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Clarifying alternatives to research participation
Study: Only a third of consent forms had enough info
While federal regulations require that subjects be informed of the possible alternatives to their participation in a clinical trial, often subjects don't learn enough about those alternatives to make an informed decision, says a bioethicist who has studied the issue.
"A reasonable person needs a robust discussion of alternatives to make an intelligent choice to participate," says David Resnik, JD, PhD, who is chairman of the National Institute of Environmental Health Sciences' IRB. "It's like buying a car when you don't know what else is on the market. You can tell everything you want about the car, but you need to know what else is out there."
Resnik and his colleagues set out to look at how well alternatives to participation were spelled out in more than 100 informed consent documents from adult oncology trials.1
They found that while the majority of the documents met the minimum regulatory standards for disclosure of information about alternatives, only a third met a higher "reasonable person" standard, which Resnik describes as the information needed by a reasonable person to make an informed decision.
Nearly a tenth of the documents presented little or no useful information to subjects about alternatives to participation.
"They might say something like: 'There are alternatives to this study; please discuss these with your doctor,' or 'The alternatives to participating in this study are chemotherapy or radiation. Please discuss these with your doctor,'" Resnik says. "It seemed like they were trying to get it in the document but not really putting much effort into it."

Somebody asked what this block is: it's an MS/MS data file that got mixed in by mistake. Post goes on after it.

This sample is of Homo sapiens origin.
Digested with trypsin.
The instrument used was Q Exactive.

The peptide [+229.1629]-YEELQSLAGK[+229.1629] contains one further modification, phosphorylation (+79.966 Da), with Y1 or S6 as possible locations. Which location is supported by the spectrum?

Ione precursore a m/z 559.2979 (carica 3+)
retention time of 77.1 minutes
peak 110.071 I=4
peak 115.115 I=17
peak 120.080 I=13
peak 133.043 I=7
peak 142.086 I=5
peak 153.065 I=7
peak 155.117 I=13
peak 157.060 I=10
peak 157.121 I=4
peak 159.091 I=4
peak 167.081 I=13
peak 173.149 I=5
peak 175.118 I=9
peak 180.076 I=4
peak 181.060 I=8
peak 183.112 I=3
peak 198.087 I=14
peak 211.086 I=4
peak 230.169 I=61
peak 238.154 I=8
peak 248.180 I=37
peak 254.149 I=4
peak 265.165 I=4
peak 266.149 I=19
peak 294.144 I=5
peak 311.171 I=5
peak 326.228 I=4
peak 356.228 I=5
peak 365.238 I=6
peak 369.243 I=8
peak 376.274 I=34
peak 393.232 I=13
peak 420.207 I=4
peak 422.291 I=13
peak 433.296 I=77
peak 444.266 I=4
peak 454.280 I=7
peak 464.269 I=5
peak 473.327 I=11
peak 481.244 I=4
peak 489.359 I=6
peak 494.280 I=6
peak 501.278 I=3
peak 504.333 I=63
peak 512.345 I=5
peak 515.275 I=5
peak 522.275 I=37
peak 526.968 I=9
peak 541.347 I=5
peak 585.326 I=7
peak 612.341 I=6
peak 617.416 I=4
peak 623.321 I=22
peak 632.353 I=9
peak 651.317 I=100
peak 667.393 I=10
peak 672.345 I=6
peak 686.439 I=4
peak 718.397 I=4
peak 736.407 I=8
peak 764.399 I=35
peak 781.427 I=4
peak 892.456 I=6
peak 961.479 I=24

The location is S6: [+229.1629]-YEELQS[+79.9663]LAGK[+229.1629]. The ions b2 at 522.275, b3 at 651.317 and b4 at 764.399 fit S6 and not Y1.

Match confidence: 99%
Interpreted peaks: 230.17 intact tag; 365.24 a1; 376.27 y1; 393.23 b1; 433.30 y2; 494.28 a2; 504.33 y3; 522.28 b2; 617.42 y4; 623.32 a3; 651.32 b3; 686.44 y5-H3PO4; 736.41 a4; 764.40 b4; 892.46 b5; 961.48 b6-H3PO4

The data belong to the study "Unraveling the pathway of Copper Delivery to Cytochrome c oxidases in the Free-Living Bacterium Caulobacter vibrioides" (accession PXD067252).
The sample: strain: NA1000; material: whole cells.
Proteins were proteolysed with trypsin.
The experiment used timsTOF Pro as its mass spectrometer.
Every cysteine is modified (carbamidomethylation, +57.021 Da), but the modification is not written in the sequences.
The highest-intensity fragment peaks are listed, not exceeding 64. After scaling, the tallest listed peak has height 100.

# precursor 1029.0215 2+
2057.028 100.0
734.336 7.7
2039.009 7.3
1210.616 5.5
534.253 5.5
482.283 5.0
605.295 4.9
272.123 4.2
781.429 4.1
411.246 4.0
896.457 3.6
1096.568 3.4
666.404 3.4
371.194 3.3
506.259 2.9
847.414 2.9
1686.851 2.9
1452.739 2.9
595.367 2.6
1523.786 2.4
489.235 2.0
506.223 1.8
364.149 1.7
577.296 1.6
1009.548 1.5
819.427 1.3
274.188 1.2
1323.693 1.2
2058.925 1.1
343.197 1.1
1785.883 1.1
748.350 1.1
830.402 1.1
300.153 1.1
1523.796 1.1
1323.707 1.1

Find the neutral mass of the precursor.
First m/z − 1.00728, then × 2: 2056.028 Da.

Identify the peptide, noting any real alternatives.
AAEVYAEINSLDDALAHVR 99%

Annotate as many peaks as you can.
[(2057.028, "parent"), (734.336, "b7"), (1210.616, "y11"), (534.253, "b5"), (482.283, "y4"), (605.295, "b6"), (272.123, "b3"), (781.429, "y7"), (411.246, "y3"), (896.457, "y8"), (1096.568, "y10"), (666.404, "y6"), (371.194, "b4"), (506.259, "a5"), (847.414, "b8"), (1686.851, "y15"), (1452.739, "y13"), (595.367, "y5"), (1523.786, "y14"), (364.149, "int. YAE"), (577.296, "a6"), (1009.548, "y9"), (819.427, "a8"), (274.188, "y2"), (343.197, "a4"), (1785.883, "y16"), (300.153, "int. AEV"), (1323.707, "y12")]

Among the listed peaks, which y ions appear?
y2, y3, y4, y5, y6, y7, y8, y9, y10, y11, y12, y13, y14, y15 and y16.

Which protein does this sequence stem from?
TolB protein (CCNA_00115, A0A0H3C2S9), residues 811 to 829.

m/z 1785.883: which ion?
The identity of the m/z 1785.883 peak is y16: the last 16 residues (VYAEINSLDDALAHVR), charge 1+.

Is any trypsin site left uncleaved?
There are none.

Resnik says IRBs reviewing consent documents need to pay careful attention to the alternatives section.
"They should be making sure there's an adequate discussion of alternatives in that section," he says. "Obviously you don't want just a token discussion of alternatives — it needs to be more than that. They need to make sure that they are meeting the regulatory standards, and if they can, go above and beyond those standards."
Resnik says he and his colleagues had examined the same documents earlier for a similar study, which looked at whether subjects were informed that they had the ability to receive commercially available study drugs outside of studies. In that case, fewer than 20% of the documents mentioned the off-study availability of the drugs.
In the more recent analysis, researchers categorized the documents' description of alternatives as follows:
"I would have thought there would have been more threes," Resnik says. "But I have read a lot of consent documents in my life and I know from personal experience of reading the alternatives section that it's often very minimal."
While more than half of the consent documents studied were model consent documents, as opposed to locally produced documents, the local documents more likely to receive higher scores for their discussion of alternatives.
"It was a little bit surprising to us that local forms did better," Resnik says.
While he's not sure what contributed to the higher local scores, he speculates that their drafters may have had more information about the types of alternative treatments available at that local institution. Someone drafting a model document for a multisite study, on the other hand, might not have that kind of information, he says.